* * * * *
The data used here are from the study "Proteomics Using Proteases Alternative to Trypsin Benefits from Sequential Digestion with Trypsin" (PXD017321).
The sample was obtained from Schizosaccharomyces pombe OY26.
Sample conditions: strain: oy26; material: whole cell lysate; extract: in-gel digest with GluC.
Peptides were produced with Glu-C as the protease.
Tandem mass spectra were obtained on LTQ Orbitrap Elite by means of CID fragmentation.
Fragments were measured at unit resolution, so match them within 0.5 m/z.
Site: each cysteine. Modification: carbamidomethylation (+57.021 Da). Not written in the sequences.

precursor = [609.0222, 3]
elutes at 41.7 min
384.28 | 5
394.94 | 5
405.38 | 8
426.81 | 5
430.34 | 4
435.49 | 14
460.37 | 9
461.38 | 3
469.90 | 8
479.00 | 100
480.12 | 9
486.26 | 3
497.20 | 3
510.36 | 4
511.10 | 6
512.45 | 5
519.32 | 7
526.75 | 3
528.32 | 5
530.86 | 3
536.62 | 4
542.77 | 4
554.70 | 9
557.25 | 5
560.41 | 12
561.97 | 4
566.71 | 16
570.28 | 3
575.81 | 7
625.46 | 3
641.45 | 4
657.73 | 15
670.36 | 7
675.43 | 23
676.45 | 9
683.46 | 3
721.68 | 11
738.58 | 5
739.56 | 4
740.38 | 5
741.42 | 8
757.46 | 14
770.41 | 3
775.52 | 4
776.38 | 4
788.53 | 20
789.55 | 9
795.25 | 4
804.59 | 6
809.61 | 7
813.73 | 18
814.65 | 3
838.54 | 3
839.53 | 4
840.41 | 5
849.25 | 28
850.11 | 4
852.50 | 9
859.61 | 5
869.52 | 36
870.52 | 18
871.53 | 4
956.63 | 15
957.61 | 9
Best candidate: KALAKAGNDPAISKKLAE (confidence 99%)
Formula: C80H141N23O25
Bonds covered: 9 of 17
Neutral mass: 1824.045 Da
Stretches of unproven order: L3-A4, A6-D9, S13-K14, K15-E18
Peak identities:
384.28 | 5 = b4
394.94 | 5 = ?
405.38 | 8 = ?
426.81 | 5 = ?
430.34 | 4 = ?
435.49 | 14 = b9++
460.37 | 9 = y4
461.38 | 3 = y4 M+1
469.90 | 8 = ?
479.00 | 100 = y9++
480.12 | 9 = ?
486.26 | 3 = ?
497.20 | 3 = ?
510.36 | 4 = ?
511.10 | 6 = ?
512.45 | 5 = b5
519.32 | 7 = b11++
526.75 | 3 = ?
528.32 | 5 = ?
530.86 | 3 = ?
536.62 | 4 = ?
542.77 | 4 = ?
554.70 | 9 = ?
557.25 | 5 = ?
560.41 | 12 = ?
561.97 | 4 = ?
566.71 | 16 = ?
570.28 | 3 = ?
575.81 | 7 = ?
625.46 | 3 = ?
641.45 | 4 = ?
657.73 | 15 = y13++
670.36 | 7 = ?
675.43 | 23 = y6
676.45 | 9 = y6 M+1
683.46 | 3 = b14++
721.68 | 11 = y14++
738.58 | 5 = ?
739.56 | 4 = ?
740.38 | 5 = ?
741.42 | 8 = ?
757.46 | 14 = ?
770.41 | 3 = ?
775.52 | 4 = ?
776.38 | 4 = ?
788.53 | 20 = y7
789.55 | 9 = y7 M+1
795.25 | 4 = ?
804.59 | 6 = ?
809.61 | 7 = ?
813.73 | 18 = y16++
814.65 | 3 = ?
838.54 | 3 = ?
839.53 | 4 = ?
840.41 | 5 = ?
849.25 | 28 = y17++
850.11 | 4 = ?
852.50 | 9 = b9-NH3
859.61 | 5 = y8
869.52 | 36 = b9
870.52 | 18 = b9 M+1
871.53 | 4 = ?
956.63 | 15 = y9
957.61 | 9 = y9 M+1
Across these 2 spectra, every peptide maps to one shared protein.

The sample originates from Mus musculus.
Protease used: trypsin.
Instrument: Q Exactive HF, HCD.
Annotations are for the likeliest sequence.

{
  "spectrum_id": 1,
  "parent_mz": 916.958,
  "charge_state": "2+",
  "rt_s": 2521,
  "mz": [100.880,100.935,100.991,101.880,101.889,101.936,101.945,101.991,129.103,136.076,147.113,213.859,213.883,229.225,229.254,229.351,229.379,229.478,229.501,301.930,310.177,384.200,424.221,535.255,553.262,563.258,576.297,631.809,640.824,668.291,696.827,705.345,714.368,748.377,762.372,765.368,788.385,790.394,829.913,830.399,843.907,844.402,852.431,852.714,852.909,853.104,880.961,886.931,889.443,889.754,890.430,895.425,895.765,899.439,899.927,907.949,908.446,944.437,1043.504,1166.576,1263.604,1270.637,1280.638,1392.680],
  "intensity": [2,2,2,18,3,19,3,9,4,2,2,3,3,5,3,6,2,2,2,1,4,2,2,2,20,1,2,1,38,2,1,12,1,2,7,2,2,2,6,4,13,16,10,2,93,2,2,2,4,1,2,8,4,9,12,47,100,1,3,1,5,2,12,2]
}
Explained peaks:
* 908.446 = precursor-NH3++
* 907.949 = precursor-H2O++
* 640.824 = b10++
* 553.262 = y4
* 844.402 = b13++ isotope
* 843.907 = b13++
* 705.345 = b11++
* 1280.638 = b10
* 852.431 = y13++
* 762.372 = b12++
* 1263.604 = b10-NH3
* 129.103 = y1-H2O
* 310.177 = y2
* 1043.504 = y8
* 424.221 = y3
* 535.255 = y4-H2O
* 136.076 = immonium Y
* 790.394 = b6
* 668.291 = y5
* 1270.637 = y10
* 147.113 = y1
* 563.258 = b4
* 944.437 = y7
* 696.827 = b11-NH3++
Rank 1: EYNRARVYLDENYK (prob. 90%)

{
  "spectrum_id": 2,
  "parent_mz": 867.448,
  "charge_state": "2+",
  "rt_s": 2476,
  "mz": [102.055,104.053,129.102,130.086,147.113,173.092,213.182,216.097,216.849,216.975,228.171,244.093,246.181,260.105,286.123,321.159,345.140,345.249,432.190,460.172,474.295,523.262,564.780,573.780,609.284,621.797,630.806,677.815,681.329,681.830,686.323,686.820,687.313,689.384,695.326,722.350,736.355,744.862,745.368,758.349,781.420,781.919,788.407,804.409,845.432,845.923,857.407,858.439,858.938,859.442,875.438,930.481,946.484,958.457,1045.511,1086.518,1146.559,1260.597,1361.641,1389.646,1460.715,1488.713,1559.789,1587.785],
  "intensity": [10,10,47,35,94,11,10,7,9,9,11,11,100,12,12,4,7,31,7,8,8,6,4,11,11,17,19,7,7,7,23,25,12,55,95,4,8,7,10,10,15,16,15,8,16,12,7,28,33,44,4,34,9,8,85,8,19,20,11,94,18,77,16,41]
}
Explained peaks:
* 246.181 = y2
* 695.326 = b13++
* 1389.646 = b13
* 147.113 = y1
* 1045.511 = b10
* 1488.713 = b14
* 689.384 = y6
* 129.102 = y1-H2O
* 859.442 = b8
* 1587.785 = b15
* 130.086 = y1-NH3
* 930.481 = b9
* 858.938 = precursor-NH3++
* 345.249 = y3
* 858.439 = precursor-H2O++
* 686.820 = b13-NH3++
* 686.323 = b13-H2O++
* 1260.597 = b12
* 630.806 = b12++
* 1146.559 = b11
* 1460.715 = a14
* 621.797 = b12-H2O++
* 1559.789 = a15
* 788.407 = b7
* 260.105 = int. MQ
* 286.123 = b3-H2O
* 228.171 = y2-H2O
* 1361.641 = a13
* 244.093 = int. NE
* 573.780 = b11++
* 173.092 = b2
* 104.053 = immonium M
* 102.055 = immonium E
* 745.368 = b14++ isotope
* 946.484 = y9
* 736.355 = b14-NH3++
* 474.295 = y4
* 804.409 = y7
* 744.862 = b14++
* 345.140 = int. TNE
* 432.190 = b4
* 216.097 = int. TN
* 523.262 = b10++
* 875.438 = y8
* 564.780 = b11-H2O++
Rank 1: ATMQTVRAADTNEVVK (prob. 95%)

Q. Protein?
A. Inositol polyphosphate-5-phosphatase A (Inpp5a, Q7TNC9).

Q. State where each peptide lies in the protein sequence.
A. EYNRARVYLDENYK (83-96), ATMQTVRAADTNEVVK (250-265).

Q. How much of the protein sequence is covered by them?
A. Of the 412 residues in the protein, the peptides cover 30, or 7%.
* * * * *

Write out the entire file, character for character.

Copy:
The data used here are from the study "Proteomics Using Proteases Alternative to Trypsin Benefits from Sequential Digestion with Trypsin" (PXD017321).
The sample was obtained from Schizosaccharomyces pombe OY26.
Sample conditions: strain: oy26; material: whole cell lysate; extract: in-gel digest with GluC.
Peptides were produced with Glu-C as the protease.
Tandem mass spectra were obtained on LTQ Orbitrap Elite by means of CID fragmentation.
Fragments were measured at unit resolution, so match them within 0.5 m/z.
Site: each cysteine. Modification: carbamidomethylation (+57.021 Da). Not written in the sequences.

precursor = [609.0222, 3]
elutes at 41.7 min
384.28 | 5
394.94 | 5
405.38 | 8
426.81 | 5
430.34 | 4
435.49 | 14
460.37 | 9
461.38 | 3
469.90 | 8
479.00 | 100
480.12 | 9
486.26 | 3
497.20 | 3
510.36 | 4
511.10 | 6
512.45 | 5
519.32 | 7
526.75 | 3
528.32 | 5
530.86 | 3
536.62 | 4
542.77 | 4
554.70 | 9
557.25 | 5
560.41 | 12
561.97 | 4
566.71 | 16
570.28 | 3
575.81 | 7
625.46 | 3
641.45 | 4
657.73 | 15
670.36 | 7
675.43 | 23
676.45 | 9
683.46 | 3
721.68 | 11
738.58 | 5
739.56 | 4
740.38 | 5
741.42 | 8
757.46 | 14
770.41 | 3
775.52 | 4
776.38 | 4
788.53 | 20
789.55 | 9
795.25 | 4
804.59 | 6
809.61 | 7
813.73 | 18
814.65 | 3
838.54 | 3
839.53 | 4
840.41 | 5
849.25 | 28
850.11 | 4
852.50 | 9
859.61 | 5
869.52 | 36
870.52 | 18
871.53 | 4
956.63 | 15
957.61 | 9
Best candidate: KALAKAGNDPAISKKLAE (confidence 99%)
Formula: C80H141N23O25
Bonds covered: 9 of 17
Neutral mass: 1824.045 Da
Stretches of unproven order: L3-A4, A6-D9, S13-K14, K15-E18
Peak identities:
384.28 | 5 = b4
394.94 | 5 = ?
405.38 | 8 = ?
426.81 | 5 = ?
430.34 | 4 = ?
435.49 | 14 = b9++
460.37 | 9 = y4
461.38 | 3 = y4 M+1
469.90 | 8 = ?
479.00 | 100 = y9++
480.12 | 9 = ?
486.26 | 3 = ?
497.20 | 3 = ?
510.36 | 4 = ?
511.10 | 6 = ?
512.45 | 5 = b5
519.32 | 7 = b11++
526.75 | 3 = ?
528.32 | 5 = ?
530.86 | 3 = ?
536.62 | 4 = ?
542.77 | 4 = ?
554.70 | 9 = ?
557.25 | 5 = ?
560.41 | 12 = ?
561.97 | 4 = ?
566.71 | 16 = ?
570.28 | 3 = ?
575.81 | 7 = ?
625.46 | 3 = ?
641.45 | 4 = ?
657.73 | 15 = y13++
670.36 | 7 = ?
675.43 | 23 = y6
676.45 | 9 = y6 M+1
683.46 | 3 = b14++
721.68 | 11 = y14++
738.58 | 5 = ?
739.56 | 4 = ?
740.38 | 5 = ?
741.42 | 8 = ?
757.46 | 14 = ?
770.41 | 3 = ?
775.52 | 4 = ?
776.38 | 4 = ?
788.53 | 20 = y7
789.55 | 9 = y7 M+1
795.25 | 4 = ?
804.59 | 6 = ?
809.61 | 7 = ?
813.73 | 18 = y16++
814.65 | 3 = ?
838.54 | 3 = ?
839.53 | 4 = ?
840.41 | 5 = ?
849.25 | 28 = y17++
850.11 | 4 = ?
852.50 | 9 = b9-NH3
859.61 | 5 = y8
869.52 | 36 = b9
870.52 | 18 = b9 M+1
871.53 | 4 = ?
956.63 | 15 = y9
957.61 | 9 = y9 M+1
Across these 2 spectra, every peptide maps to one shared protein.

The sample originates from Mus musculus.
Protease used: trypsin.
Instrument: Q Exactive HF, HCD.
Annotations are for the likeliest sequence.

{
  "spectrum_id": 1,
  "parent_mz": 916.958,
  "charge_state": "2+",
  "rt_s": 2521,
  "mz": [100.880,100.935,100.991,101.880,101.889,101.936,101.945,101.991,129.103,136.076,147.113,213.859,213.883,229.225,229.254,229.351,229.379,229.478,229.501,301.930,310.177,384.200,424.221,535.255,553.262,563.258,576.297,631.809,640.824,668.291,696.827,705.345,714.368,748.377,762.372,765.368,788.385,790.394,829.913,830.399,843.907,844.402,852.431,852.714,852.909,853.104,880.961,886.931,889.443,889.754,890.430,895.425,895.765,899.439,899.927,907.949,908.446,944.437,1043.504,1166.576,1263.604,1270.637,1280.638,1392.680],
  "intensity": [2,2,2,18,3,19,3,9,4,2,2,3,3,5,3,6,2,2,2,1,4,2,2,2,20,1,2,1,38,2,1,12,1,2,7,2,2,2,6,4,13,16,10,2,93,2,2,2,4,1,2,8,4,9,12,47,100,1,3,1,5,2,12,2]
}
Explained peaks:
* 908.446 = precursor-NH3++
* 907.949 = precursor-H2O++
* 640.824 = b10++
* 553.262 = y4
* 844.402 = b13++ isotope
* 843.907 = b13++
* 705.345 = b11++
* 1280.638 = b10
* 852.431 = y13++
* 762.372 = b12++
* 1263.604 = b10-NH3
* 129.103 = y1-H2O
* 310.177 = y2
* 1043.504 = y8
* 424.221 = y3
* 535.255 = y4-H2O
* 136.076 = immonium Y
* 790.394 = b6
* 668.291 = y5
* 1270.637 = y10
* 147.113 = y1
* 563.258 = b4
* 944.437 = y7
* 696.827 = b11-NH3++
Rank 1: EYNRARVYLDENYK (prob. 90%)

{
  "spectrum_id": 2,
  "parent_mz": 867.448,
  "charge_state": "2+",
  "rt_s": 2476,
  "mz": [102.055,104.053,129.102,130.086,147.113,173.092,213.182,216.097,216.849,216.975,228.171,244.093,246.181,260.105,286.123,321.159,345.140,345.249,432.190,460.172,474.295,523.262,564.780,573.780,609.284,621.797,630.806,677.815,681.329,681.830,686.323,686.820,687.313,689.384,695.326,722.350,736.355,744.862,745.368,758.349,781.420,781.919,788.407,804.409,845.432,845.923,857.407,858.439,858.938,859.442,875.438,930.481,946.484,958.457,1045.511,1086.518,1146.559,1260.597,1361.641,1389.646,1460.715,1488.713,1559.789,1587.785],
  "intensity": [10,10,47,35,94,11,10,7,9,9,11,11,100,12,12,4,7,31,7,8,8,6,4,11,11,17,19,7,7,7,23,25,12,55,95,4,8,7,10,10,15,16,15,8,16,12,7,28,33,44,4,34,9,8,85,8,19,20,11,94,18,77,16,41]
}
Explained peaks:
* 246.181 = y2
* 695.326 = b13++
* 1389.646 = b13
* 147.113 = y1
* 1045.511 = b10
* 1488.713 = b14
* 689.384 = y6
* 129.102 = y1-H2O
* 859.442 = b8
* 1587.785 = b15
* 130.086 = y1-NH3
* 930.481 = b9
* 858.938 = precursor-NH3++
* 345.249 = y3
* 858.439 = precursor-H2O++
* 686.820 = b13-NH3++
* 686.323 = b13-H2O++
* 1260.597 = b12
* 630.806 = b12++
* 1146.559 = b11
* 1460.715 = a14
* 621.797 = b12-H2O++
* 1559.789 = a15
* 788.407 = b7
* 260.105 = int. MQ
* 286.123 = b3-H2O
* 228.171 = y2-H2O
* 1361.641 = a13
* 244.093 = int. NE
* 573.780 = b11++
* 173.092 = b2
* 104.053 = immonium M
* 102.055 = immonium E
* 745.368 = b14++ isotope
* 946.484 = y9
* 736.355 = b14-NH3++
* 474.295 = y4
* 804.409 = y7
* 744.862 = b14++
* 345.140 = int. TNE
* 432.190 = b4
* 216.097 = int. TN
* 523.262 = b10++
* 875.438 = y8
* 564.780 = b11-H2O++
Rank 1: ATMQTVRAADTNEVVK (prob. 95%)

Q. Protein?
A. Inositol polyphosphate-5-phosphatase A (Inpp5a, Q7TNC9).

Q. State where each peptide lies in the protein sequence.
A. EYNRARVYLDENYK (83-96), ATMQTVRAADTNEVVK (250-265).

Q. How much of the protein sequence is covered by them?
A. Of the 412 residues in the protein, the peptides cover 30, or 7%.